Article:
BUS310_L10_2.10.11 - Probability Lecture 10: Outline:...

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Lecture 10: Probability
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Outline: Review (Chapter 6) Finding Probabilities in the Normal Distribution Transforming normal data to the standardized normal scale (z-scores) Using Table E.2 (Cumulative Standardized Normal Distribution) to find probabilities ‘Less than’ probabilities: Look up probability directly in Table E.2 ‘Greater than’ probabilities: Get probability by subtracting area in Table E.2 (‘Less than’ probability) from 1 Probabilities between two values: Get probability by subtracting the 2 areas (‘Less than’ probabilities) Chapter6 (Table E.2: page 552), Handout Table E.2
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Outline: New Material (Chapter 6) Finding Values in the Normal Distribution, When You Know Probabilities Draw a picture that shows the probability (probabilities) that you are given in the problem Get the area(s) (which represent probabilities) in Table E.2 Look up the Z value(s) that correspond to the area(s). Convert the Z value(s) to the value(s) in your normal distribution Use PHStat to find probabilities for values Use PHStat to look up values in a normal distribution Chapter6 (Table E.2: page 552), Handout Table E.2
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Comparing X and Z units Z 5 2 0 9 X The distribution is the same, only the scale has changed. We can express the problem in original units (X) or in standardized units (Z) (μ = 5, σ = 2) (μ = 0, σ = 1) 7 1 (5 – 5) 2 (7 – 5) 2 (9 – 5) 2 7 gets a z-score of 1 , because it is 1 Standard Deviation above the mean 9 gets a z-score of 2 , because it is 2 Standard Deviations above the mean σ μ X Z - = 1SD 2SD A normal distribution can have any mean and standard deviation Example: The mean download time on a website is 5 seconds, with a Standard Deviation of 2 seconds. The Standardized normal distribution (based on z-scores) has a mean of 0 and a Standard Deviation of 1. What does this mean? When we transform the values into z scores, the Standard Deviation becomes the unit of measurement (It tells us how many Standard Deviations a value is away from the mean)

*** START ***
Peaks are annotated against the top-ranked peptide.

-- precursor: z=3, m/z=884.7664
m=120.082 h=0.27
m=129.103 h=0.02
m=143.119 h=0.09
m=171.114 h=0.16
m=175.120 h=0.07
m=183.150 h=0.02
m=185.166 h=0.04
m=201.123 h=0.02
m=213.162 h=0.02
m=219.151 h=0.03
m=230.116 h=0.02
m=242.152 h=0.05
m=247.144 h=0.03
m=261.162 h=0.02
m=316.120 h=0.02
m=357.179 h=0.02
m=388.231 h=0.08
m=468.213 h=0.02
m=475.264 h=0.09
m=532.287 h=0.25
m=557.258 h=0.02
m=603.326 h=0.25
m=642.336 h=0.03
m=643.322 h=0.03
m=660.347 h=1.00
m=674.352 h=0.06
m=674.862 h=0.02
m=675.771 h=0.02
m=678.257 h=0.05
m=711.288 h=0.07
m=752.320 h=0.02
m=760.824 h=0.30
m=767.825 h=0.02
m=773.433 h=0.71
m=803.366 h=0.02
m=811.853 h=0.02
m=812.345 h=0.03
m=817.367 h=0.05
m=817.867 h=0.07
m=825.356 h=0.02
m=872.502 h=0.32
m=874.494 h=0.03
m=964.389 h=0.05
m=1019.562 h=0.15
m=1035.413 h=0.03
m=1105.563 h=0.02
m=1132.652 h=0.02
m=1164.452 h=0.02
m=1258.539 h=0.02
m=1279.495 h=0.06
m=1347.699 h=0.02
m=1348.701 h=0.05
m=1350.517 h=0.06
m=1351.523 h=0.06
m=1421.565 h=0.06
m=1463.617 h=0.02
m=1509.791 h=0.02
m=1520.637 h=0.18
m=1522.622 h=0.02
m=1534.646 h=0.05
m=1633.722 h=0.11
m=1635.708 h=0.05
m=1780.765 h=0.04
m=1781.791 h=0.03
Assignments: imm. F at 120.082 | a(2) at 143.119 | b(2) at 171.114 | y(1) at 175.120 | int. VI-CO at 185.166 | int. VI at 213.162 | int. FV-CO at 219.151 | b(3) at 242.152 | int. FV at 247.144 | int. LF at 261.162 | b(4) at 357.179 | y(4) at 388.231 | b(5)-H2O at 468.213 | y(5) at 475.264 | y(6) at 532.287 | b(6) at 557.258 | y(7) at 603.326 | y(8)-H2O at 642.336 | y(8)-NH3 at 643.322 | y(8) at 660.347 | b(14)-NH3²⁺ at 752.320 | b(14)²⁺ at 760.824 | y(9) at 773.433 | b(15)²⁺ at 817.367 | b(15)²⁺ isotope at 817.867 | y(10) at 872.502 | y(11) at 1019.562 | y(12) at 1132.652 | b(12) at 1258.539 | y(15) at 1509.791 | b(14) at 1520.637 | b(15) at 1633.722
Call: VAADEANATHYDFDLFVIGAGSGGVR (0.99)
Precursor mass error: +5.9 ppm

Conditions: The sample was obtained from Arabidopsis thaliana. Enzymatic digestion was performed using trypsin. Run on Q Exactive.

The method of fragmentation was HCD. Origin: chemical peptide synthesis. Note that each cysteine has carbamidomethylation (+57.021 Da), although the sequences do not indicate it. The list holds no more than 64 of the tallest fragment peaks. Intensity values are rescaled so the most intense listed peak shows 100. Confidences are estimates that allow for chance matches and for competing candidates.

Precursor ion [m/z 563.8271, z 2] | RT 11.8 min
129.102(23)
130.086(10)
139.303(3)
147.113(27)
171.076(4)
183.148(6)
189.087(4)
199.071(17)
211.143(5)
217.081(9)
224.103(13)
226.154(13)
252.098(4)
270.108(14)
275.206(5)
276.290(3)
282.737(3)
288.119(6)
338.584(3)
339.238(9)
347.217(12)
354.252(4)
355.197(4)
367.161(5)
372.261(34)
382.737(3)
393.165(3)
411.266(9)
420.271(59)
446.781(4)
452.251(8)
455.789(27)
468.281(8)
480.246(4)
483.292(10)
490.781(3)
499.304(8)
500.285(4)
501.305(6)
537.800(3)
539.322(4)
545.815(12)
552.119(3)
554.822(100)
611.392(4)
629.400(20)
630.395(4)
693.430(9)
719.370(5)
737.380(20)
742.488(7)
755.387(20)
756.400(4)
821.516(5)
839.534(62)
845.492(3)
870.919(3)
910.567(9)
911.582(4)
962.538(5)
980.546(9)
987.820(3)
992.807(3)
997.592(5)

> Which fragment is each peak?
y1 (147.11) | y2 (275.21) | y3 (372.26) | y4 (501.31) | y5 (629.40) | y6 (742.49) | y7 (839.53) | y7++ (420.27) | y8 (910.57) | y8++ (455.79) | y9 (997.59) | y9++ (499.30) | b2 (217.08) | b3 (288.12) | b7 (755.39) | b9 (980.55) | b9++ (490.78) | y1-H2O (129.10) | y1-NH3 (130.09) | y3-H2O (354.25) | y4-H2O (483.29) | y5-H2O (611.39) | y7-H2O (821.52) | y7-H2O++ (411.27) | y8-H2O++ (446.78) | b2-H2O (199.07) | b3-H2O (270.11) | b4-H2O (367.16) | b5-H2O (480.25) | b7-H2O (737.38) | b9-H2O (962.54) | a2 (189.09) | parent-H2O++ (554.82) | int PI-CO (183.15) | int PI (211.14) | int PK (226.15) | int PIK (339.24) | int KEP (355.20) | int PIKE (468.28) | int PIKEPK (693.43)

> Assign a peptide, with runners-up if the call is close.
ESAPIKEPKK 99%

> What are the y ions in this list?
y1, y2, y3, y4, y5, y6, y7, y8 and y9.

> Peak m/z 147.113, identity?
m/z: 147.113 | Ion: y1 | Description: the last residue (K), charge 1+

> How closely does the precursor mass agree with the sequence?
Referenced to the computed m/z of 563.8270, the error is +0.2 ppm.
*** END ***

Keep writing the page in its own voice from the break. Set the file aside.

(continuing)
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What have we done with numerical data so far? Chapter 2 : We defined Numerical Data Categorical (qualitative) Numerical (quantitative) Discrete Continuous Length of cars Have values that represent quantities Have values that can only be placed in categories Have numerical values that arise from a counting process (values only from a list of specific numbers) Have numerical values that arise from a measuring process (any value within a continuous range of possible values - number line) Example: Length (Cars)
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What have we done with numerical data so far? Chapter 3 : We Visualized the Sample with Tables and Charts à Summary table à Frequency histogram à Stem-and-Leaf Display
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Chapter 4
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BUS310_L10_2.10.11 - Probability Lecture 10: Outline:...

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